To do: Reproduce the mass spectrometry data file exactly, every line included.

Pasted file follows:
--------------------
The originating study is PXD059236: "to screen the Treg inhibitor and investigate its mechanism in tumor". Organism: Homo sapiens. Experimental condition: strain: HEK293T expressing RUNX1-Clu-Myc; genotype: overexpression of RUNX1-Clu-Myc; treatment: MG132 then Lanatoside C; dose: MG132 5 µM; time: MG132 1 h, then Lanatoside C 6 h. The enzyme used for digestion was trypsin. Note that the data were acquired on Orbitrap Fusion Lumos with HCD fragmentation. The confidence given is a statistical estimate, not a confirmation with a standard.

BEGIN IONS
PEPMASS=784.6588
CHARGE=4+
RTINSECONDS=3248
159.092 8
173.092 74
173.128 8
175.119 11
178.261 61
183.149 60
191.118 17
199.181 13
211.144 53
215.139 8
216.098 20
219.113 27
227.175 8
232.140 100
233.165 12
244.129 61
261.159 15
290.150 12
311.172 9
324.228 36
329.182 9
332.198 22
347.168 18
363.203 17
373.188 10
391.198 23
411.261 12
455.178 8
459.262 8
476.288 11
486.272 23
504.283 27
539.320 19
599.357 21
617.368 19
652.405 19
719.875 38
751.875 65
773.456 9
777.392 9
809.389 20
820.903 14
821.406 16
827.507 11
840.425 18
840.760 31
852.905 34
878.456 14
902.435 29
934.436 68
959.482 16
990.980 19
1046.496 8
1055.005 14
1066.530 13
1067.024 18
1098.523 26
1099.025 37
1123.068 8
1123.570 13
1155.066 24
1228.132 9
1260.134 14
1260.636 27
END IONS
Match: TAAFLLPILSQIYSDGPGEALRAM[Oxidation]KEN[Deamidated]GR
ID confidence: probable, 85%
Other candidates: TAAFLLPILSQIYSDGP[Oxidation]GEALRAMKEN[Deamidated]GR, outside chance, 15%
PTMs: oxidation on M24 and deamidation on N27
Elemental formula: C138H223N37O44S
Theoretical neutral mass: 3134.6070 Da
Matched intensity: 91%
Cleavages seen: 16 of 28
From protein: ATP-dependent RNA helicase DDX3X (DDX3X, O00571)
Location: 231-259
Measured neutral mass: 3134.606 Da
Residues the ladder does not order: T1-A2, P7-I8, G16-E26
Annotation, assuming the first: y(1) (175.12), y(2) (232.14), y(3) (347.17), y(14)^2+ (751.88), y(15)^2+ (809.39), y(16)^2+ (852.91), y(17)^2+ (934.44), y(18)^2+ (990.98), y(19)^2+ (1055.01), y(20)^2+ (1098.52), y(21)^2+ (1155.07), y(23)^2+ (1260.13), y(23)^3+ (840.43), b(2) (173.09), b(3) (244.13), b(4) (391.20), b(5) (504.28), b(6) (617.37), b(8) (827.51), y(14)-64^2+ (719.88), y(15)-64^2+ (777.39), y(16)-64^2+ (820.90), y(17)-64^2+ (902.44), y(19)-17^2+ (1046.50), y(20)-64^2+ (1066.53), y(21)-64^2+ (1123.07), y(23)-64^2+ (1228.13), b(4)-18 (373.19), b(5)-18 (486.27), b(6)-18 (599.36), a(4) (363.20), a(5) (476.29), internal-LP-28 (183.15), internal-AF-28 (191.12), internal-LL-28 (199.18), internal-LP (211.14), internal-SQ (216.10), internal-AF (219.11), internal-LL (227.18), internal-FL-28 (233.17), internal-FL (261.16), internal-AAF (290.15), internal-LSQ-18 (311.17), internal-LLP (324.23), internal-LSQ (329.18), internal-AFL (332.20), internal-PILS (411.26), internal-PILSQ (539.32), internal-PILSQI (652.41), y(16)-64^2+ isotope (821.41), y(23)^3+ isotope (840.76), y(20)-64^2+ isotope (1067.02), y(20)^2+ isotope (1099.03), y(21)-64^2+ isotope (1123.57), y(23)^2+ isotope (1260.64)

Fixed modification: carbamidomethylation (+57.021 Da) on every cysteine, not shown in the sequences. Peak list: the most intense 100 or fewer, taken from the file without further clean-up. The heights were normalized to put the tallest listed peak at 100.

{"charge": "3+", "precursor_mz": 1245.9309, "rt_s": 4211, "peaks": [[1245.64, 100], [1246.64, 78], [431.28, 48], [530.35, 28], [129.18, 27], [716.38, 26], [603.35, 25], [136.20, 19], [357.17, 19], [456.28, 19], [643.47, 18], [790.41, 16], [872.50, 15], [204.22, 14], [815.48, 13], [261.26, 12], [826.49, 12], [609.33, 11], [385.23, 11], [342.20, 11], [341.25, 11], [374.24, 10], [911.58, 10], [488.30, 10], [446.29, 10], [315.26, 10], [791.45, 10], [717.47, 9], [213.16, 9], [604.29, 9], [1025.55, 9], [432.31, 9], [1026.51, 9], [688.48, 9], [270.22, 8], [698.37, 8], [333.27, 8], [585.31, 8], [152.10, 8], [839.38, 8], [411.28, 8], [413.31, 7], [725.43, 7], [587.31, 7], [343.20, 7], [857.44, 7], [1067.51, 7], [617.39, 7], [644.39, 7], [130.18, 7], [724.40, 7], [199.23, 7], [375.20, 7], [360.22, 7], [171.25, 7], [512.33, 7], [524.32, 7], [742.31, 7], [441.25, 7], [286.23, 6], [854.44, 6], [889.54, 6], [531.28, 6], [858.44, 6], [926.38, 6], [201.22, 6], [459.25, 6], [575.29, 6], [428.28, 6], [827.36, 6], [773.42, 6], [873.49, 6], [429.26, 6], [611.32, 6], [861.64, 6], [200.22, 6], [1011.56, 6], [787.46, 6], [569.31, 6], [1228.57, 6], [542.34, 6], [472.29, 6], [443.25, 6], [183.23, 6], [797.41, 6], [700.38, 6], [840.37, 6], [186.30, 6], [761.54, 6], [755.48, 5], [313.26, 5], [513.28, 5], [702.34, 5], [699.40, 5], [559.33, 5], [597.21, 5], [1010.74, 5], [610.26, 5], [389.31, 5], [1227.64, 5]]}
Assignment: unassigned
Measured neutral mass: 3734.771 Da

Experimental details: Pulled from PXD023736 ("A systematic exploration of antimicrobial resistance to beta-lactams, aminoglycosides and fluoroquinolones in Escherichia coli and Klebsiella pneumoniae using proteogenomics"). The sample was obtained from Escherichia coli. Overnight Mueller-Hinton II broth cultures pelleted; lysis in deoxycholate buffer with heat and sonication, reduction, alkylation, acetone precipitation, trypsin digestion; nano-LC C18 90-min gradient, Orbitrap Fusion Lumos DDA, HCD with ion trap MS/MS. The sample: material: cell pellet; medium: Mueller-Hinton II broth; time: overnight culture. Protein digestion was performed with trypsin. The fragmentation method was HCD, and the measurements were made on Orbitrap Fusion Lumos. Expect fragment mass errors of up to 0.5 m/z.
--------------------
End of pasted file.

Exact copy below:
The originating study is PXD059236: "to screen the Treg inhibitor and investigate its mechanism in tumor". Organism: Homo sapiens. Experimental condition: strain: HEK293T expressing RUNX1-Clu-Myc; genotype: overexpression of RUNX1-Clu-Myc; treatment: MG132 then Lanatoside C; dose: MG132 5 µM; time: MG132 1 h, then Lanatoside C 6 h. The enzyme used for digestion was trypsin. Note that the data were acquired on Orbitrap Fusion Lumos with HCD fragmentation. The confidence given is a statistical estimate, not a confirmation with a standard.

BEGIN IONS
PEPMASS=784.6588
CHARGE=4+
RTINSECONDS=3248
159.092 8
173.092 74
173.128 8
175.119 11
178.261 61
183.149 60
191.118 17
199.181 13
211.144 53
215.139 8
216.098 20
219.113 27
227.175 8
232.140 100
233.165 12
244.129 61
261.159 15
290.150 12
311.172 9
324.228 36
329.182 9
332.198 22
347.168 18
363.203 17
373.188 10
391.198 23
411.261 12
455.178 8
459.262 8
476.288 11
486.272 23
504.283 27
539.320 19
599.357 21
617.368 19
652.405 19
719.875 38
751.875 65
773.456 9
777.392 9
809.389 20
820.903 14
821.406 16
827.507 11
840.425 18
840.760 31
852.905 34
878.456 14
902.435 29
934.436 68
959.482 16
990.980 19
1046.496 8
1055.005 14
1066.530 13
1067.024 18
1098.523 26
1099.025 37
1123.068 8
1123.570 13
1155.066 24
1228.132 9
1260.134 14
1260.636 27
END IONS
Match: TAAFLLPILSQIYSDGPGEALRAM[Oxidation]KEN[Deamidated]GR
ID confidence: probable, 85%
Other candidates: TAAFLLPILSQIYSDGP[Oxidation]GEALRAMKEN[Deamidated]GR, outside chance, 15%
PTMs: oxidation on M24 and deamidation on N27
Elemental formula: C138H223N37O44S
Theoretical neutral mass: 3134.6070 Da
Matched intensity: 91%
Cleavages seen: 16 of 28
From protein: ATP-dependent RNA helicase DDX3X (DDX3X, O00571)
Location: 231-259
Measured neutral mass: 3134.606 Da
Residues the ladder does not order: T1-A2, P7-I8, G16-E26
Annotation, assuming the first: y(1) (175.12), y(2) (232.14), y(3) (347.17), y(14)^2+ (751.88), y(15)^2+ (809.39), y(16)^2+ (852.91), y(17)^2+ (934.44), y(18)^2+ (990.98), y(19)^2+ (1055.01), y(20)^2+ (1098.52), y(21)^2+ (1155.07), y(23)^2+ (1260.13), y(23)^3+ (840.43), b(2) (173.09), b(3) (244.13), b(4) (391.20), b(5) (504.28), b(6) (617.37), b(8) (827.51), y(14)-64^2+ (719.88), y(15)-64^2+ (777.39), y(16)-64^2+ (820.90), y(17)-64^2+ (902.44), y(19)-17^2+ (1046.50), y(20)-64^2+ (1066.53), y(21)-64^2+ (1123.07), y(23)-64^2+ (1228.13), b(4)-18 (373.19), b(5)-18 (486.27), b(6)-18 (599.36), a(4) (363.20), a(5) (476.29), internal-LP-28 (183.15), internal-AF-28 (191.12), internal-LL-28 (199.18), internal-LP (211.14), internal-SQ (216.10), internal-AF (219.11), internal-LL (227.18), internal-FL-28 (233.17), internal-FL (261.16), internal-AAF (290.15), internal-LSQ-18 (311.17), internal-LLP (324.23), internal-LSQ (329.18), internal-AFL (332.20), internal-PILS (411.26), internal-PILSQ (539.32), internal-PILSQI (652.41), y(16)-64^2+ isotope (821.41), y(23)^3+ isotope (840.76), y(20)-64^2+ isotope (1067.02), y(20)^2+ isotope (1099.03), y(21)-64^2+ isotope (1123.57), y(23)^2+ isotope (1260.64)

Fixed modification: carbamidomethylation (+57.021 Da) on every cysteine, not shown in the sequences. Peak list: the most intense 100 or fewer, taken from the file without further clean-up. The heights were normalized to put the tallest listed peak at 100.

{"charge": "3+", "precursor_mz": 1245.9309, "rt_s": 4211, "peaks": [[1245.64, 100], [1246.64, 78], [431.28, 48], [530.35, 28], [129.18, 27], [716.38, 26], [603.35, 25], [136.20, 19], [357.17, 19], [456.28, 19], [643.47, 18], [790.41, 16], [872.50, 15], [204.22, 14], [815.48, 13], [261.26, 12], [826.49, 12], [609.33, 11], [385.23, 11], [342.20, 11], [341.25, 11], [374.24, 10], [911.58, 10], [488.30, 10], [446.29, 10], [315.26, 10], [791.45, 10], [717.47, 9], [213.16, 9], [604.29, 9], [1025.55, 9], [432.31, 9], [1026.51, 9], [688.48, 9], [270.22, 8], [698.37, 8], [333.27, 8], [585.31, 8], [152.10, 8], [839.38, 8], [411.28, 8], [413.31, 7], [725.43, 7], [587.31, 7], [343.20, 7], [857.44, 7], [1067.51, 7], [617.39, 7], [644.39, 7], [130.18, 7], [724.40, 7], [199.23, 7], [375.20, 7], [360.22, 7], [171.25, 7], [512.33, 7], [524.32, 7], [742.31, 7], [441.25, 7], [286.23, 6], [854.44, 6], [889.54, 6], [531.28, 6], [858.44, 6], [926.38, 6], [201.22, 6], [459.25, 6], [575.29, 6], [428.28, 6], [827.36, 6], [773.42, 6], [873.49, 6], [429.26, 6], [611.32, 6], [861.64, 6], [200.22, 6], [1011.56, 6], [787.46, 6], [569.31, 6], [1228.57, 6], [542.34, 6], [472.29, 6], [443.25, 6], [183.23, 6], [797.41, 6], [700.38, 6], [840.37, 6], [186.30, 6], [761.54, 6], [755.48, 5], [313.26, 5], [513.28, 5], [702.34, 5], [699.40, 5], [559.33, 5], [597.21, 5], [1010.74, 5], [610.26, 5], [389.31, 5], [1227.64, 5]]}
Assignment: unassigned
Measured neutral mass: 3734.771 Da

Experimental details: Pulled from PXD023736 ("A systematic exploration of antimicrobial resistance to beta-lactams, aminoglycosides and fluoroquinolones in Escherichia coli and Klebsiella pneumoniae using proteogenomics"). The sample was obtained from Escherichia coli. Overnight Mueller-Hinton II broth cultures pelleted; lysis in deoxycholate buffer with heat and sonication, reduction, alkylation, acetone precipitation, trypsin digestion; nano-LC C18 90-min gradient, Orbitrap Fusion Lumos DDA, HCD with ion trap MS/MS. The sample: material: cell pellet; medium: Mueller-Hinton II broth; time: overnight culture. Protein digestion was performed with trypsin. The fragmentation method was HCD, and the measurements were made on Orbitrap Fusion Lumos. Expect fragment mass errors of up to 0.5 m/z.